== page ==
21 weeks and Bo’s Americana hens finally lay some eggs. Bo and Lee visited his mom yesterday and bought home a tray of fresh laying eggs. Between his mom’s Black Star hens, Rhode Island Red hens and Bo’s Americana hens, they lay 12 eggs per day now. Bo’s Americana hens lay the greenish eggs below and his mom’s hens lay the dark brown color and some have specs on them. Two is missing in this tray, I’m the guilty party and they were delicious. The shells are thicker than a normal egg from the grocery store.
This was taken with Aperture Priority, f/22, 5 sec, ISO-100, Exposure bias 0, focal length 70mm, pattern metering mode. I used a slow shutter speed (f/22) because I want the image of the eggs to be as sharp as possible, even the ones in the back. I also mounted the camera on a tripod for stability.
On April 4th, she was just a little peep.
And look at her now.
This was taken on August 8, 2010 at P mode, f/4, 1/125sec, ISO-640(set at Auto ISO), Exposure bias 0, focal length 92mm, pattern metering mode.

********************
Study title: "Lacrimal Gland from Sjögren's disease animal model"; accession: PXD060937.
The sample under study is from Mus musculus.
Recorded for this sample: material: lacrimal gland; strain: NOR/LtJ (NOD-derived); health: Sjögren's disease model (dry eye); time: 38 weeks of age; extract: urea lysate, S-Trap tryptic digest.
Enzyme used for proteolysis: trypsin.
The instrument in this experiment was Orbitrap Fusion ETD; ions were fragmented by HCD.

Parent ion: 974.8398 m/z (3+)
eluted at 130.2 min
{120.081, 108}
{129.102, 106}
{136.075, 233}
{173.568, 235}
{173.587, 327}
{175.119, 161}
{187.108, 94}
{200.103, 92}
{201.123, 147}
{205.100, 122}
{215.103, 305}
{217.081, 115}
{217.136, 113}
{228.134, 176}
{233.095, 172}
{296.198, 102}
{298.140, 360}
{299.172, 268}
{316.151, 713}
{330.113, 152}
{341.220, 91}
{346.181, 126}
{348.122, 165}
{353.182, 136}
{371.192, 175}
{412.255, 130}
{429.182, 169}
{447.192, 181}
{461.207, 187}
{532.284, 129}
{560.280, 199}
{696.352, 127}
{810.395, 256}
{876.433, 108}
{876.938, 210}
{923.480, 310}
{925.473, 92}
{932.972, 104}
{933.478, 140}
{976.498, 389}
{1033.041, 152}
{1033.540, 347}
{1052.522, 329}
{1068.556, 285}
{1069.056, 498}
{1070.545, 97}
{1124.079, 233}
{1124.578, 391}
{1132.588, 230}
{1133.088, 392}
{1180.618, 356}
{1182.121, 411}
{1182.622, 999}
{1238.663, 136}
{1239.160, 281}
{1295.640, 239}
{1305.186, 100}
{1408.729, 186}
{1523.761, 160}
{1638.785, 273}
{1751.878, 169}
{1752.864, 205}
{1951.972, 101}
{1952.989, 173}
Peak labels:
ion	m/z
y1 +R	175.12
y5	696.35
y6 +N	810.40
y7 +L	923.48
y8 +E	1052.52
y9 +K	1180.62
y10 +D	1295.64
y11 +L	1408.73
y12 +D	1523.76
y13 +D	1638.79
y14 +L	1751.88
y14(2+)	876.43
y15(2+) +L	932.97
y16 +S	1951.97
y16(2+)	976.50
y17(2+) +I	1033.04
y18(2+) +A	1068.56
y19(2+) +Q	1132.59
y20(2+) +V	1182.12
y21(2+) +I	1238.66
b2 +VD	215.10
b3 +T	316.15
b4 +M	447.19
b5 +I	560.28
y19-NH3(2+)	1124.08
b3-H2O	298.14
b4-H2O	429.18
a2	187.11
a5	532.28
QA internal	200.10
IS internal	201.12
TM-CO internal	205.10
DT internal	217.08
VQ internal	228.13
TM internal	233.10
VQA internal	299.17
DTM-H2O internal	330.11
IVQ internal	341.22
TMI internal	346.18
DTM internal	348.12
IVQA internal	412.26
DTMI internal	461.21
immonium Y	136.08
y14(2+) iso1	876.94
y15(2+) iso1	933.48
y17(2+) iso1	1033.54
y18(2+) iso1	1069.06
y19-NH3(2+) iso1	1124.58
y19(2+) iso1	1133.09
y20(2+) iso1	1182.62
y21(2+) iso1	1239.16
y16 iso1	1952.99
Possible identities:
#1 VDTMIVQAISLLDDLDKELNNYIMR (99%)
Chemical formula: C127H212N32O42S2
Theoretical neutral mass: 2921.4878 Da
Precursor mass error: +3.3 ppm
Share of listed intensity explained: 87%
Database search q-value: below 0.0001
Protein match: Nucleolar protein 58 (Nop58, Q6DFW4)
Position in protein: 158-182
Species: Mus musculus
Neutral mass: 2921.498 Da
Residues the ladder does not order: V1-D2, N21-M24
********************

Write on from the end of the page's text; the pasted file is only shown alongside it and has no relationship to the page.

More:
The Americana roosters stay busy chasing after the hens. They didn’t have time to lay their eggs and Bo’s dad has to lock the roosters up several hours a day.
This was taken on August 8, 2010 at P mode, f/4, 1/100sec, ISO-200(set at Auto ISO), Exposure bias 0, focal length 58mm, pattern metering mode.
I missed all the action, I guess it was because I grew up in the city (Brooklyn, NY) and sort of didn’t know what I was looking at and by the time I came to my senses the mating was over. The hens don’t need a rooster to lay eggs but they do need a rooster to fertilize the eggs if you ever wanted to hatch chicken peeps. Bo’s going to try to hatch some next spring, this should be interesting to see.
This was taken on August 8, 2010 at P mode, f/4, 1/160sec, ISO-160(set at Auto ISO), Exposure bias 0, focal length 105mm, pattern metering mode.